I once asked a market trader in Nanjing, a woman in her 60s wearing a red beret, "What is Christmas? What's it for?"
"That is the date for USA God! You see my hat, this is their Craze Mass hat, westerners like the color red … I did wonder if that was true after everybody said capitalists like black; but as you know, those rich capitalists are very colourful. Money and wealth bring colour to human lives … come on, buy one, forget your age … we have missed out on a lot."

Ah, but the Spirit of Christmas, or at least of Herod, is alive and well in China. The China Aid Association says the Chinese government has arrested Zhang Rongliang, a prominent "house church" leader. "The Fangcheng Mother Church and China for Christ Church are among China's largest underground church networks, with an estimated 10 million members," the Associated Press reports.

More articles

Canada clears way for same-sex marriage:

  • Religious groups mull options as Canadian court okays gay marriage | Religious and pro-family groups who oppose gay marriage tried to make the best of Thursday's Supreme Court ruling that paves the way for Canada to become the third country to allow nationwide recognition of gay marriages (Religion News Service)
  • The right learns from its loss | Social conservatives acknowledged yesterday they could use a public-relations overhaul in light of the Supreme Court opinion that cleared the way for legalized same-sex marriage, but they insisted there is still room in this country for people who support "traditional" values on issues such as marriage, abortion and religion's role in society (The National Post, Canada)
  • Opposing groups to target MPs | Pleasantly caught off guard by yesterday's Supreme Court decision, conservative church and family organizations suggested their task now is to persuade members of Parliament that the same-sex marriage issue is too complex for simple legislation (The Globe and Mail, Toronto)
  • Passage of bill depends on Liberal support | With the voting intentions of the opposition parties fairly clear, the question for Prime Minister Paul Martin is how many of his own MPs are willing to rewrite the traditional definition of marriage (The Globe and Mail, Toronto)
  • Canada's Supreme Court clears way for same-sex marriage law | The decision will give political cover to the government as it pushes legislation that has been promised for more than a year (The New York Times)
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  • Canada to move on gay marriage after court ruling | Prime Minister Paul Martin plans to introduce a redefinition of marriage early next year (Reuters)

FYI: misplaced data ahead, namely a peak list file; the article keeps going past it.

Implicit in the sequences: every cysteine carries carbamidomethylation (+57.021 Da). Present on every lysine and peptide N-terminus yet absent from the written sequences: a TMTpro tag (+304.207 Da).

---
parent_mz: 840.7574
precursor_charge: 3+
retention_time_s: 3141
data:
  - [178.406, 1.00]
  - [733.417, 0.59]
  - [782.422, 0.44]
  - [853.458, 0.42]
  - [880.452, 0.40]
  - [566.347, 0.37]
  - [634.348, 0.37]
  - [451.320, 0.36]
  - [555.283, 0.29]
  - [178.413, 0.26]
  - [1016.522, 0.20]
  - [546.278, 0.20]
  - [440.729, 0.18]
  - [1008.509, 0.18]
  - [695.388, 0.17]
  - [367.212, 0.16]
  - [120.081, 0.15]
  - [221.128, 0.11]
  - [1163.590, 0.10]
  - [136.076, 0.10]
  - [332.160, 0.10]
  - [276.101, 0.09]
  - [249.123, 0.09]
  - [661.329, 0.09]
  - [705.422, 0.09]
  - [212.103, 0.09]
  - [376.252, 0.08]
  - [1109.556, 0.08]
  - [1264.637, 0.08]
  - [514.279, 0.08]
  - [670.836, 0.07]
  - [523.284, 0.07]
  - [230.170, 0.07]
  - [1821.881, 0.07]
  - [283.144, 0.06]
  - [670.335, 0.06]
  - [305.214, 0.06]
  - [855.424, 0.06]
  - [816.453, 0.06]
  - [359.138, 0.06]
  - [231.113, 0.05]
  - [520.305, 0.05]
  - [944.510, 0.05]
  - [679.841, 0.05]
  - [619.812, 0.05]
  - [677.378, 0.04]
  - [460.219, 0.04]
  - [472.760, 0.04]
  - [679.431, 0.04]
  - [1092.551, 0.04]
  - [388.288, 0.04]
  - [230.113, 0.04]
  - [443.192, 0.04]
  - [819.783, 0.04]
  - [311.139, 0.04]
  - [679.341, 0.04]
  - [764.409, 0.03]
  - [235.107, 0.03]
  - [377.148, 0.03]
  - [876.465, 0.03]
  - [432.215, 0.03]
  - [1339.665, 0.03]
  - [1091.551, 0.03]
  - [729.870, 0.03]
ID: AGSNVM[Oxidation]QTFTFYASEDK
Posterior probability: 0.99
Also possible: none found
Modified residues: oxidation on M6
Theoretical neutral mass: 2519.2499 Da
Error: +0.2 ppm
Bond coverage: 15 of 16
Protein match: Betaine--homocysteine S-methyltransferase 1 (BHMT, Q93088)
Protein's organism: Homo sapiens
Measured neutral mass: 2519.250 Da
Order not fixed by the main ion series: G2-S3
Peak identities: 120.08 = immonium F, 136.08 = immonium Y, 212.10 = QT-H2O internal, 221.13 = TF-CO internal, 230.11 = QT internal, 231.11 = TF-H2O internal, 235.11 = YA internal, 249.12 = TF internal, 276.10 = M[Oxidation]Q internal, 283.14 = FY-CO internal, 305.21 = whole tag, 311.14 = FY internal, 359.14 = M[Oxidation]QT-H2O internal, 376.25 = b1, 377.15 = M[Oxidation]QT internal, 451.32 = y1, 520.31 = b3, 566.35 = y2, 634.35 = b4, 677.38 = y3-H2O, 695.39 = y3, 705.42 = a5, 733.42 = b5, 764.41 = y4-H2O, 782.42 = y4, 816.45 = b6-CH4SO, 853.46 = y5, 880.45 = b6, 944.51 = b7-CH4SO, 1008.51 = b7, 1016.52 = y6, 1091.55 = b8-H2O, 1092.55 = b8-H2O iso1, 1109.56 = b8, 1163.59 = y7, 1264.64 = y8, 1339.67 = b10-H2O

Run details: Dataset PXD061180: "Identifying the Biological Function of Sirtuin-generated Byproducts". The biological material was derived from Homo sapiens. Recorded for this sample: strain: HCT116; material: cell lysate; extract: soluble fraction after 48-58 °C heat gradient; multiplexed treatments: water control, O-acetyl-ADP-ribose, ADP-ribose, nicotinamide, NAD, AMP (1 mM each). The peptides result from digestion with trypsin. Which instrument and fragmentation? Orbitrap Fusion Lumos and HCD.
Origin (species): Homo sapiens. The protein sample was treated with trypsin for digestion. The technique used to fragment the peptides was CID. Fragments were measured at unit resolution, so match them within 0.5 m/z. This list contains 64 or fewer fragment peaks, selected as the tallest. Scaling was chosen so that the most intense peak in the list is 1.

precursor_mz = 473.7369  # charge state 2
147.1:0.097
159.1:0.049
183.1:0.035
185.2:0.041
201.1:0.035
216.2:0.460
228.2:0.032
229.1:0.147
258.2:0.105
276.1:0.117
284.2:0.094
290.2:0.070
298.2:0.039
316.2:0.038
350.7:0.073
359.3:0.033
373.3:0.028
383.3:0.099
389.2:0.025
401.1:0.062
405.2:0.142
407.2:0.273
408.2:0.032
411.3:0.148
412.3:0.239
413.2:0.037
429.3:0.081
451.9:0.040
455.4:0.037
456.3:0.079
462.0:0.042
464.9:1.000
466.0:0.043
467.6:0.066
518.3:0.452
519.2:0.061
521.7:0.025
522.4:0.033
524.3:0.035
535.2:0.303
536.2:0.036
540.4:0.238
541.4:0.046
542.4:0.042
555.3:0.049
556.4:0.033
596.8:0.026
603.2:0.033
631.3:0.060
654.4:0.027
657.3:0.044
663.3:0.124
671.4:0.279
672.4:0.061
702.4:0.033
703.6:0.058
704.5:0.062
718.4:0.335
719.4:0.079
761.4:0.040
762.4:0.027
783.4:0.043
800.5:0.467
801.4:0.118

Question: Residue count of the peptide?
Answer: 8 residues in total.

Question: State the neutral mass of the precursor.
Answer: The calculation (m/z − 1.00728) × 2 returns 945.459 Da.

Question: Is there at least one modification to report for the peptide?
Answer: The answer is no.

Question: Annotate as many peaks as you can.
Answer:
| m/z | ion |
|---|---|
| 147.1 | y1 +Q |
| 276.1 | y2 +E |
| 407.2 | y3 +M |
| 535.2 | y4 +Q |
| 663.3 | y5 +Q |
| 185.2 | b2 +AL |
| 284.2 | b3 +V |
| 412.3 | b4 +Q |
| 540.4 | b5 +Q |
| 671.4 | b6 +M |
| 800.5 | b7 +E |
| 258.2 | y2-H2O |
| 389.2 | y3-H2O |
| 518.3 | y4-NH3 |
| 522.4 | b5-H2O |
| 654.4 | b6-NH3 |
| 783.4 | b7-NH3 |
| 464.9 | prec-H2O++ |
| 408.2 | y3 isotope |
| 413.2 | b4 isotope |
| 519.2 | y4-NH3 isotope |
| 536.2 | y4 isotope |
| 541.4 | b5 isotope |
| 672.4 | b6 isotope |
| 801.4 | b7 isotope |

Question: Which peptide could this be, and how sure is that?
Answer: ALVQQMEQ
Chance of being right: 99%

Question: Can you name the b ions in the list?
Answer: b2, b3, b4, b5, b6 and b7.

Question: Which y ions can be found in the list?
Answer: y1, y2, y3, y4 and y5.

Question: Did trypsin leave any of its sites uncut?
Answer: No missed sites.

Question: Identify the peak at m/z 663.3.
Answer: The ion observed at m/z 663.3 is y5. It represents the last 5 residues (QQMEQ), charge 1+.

• Canada to allow gays to 'marry' | Canada's highest court gave its blessing to homosexual "marriage" yesterday, but protected religious organizations from being forced to sanction same-sex unions (The Washington Times)
  • Two more countries back gay marriage | Marriage between two men, or two women, looks set to become legal in Canada and New Zealand after legal rulings in both countries yesterday (The Times, London)
  • Same-sex unions win court's blessing | Top-court ruling opens path for bill to allow marriage (San Francisco Chronicle)
  • High court in Canada backs gay marriage | The court gave the go-ahead to Parliament to legalize gay marriage nationally, a step that has strong public support (The Washington Post)

Homosexuality & religion:

  • Gay rights activists reassess strategy | Lack of activists' success in the United States stands in contrast to Canada (Associated Press)
  • Gay activists refuse to bargain away rights | Dozens tell lawmakers they're against any plan to pull back from fight for equality (The Washington Post)
  • Religion Today: Was defrocking decisive? | Last week's defrocking of a United Methodist Church pastor who broke church law by living openly with her lesbian partner was a victory for the denomination's conservative wing. But more broadly, did it signify a decisive turn for the denomination? (Associated Press)
  • American Church 'never likely to face discipline' | The Irish Primate, Archbishop Robin Eames, warned that the Communion's conservative provinces should not expect calls to be answered for the American Church and diocese of New Westminster, which authorised same-sex blessing rites, to be punished (The Church of England Newspaper)
  • Going straight for Jesus | I know that Christ can change our lives. But not in the way that ex-gay groups say he wants us to change (Gareth Fenley, Southern Voice, gay newspaper)
  • Va. lesbian files appeal in custody battle | A woman who lost custody of a daughter born during a now-dissolved civil union granted in Vermont has appealed a court decision that gives Virginia jurisdiction in the legal battle (Associated Press)

Gay Jesus:

  • UK Christian protesters seek to prosecute gay play | A group of Christian protesters in Scotland has called on police to prosecute a theater company for blasphemy because it is putting on a play about a gay Jesus (Reuters)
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  • Fury over 'gay Jesus' production | Police have been urged to prosecute a theatre company over a production which depicts Jesus as homosexual (BBC)

British religious hate bill: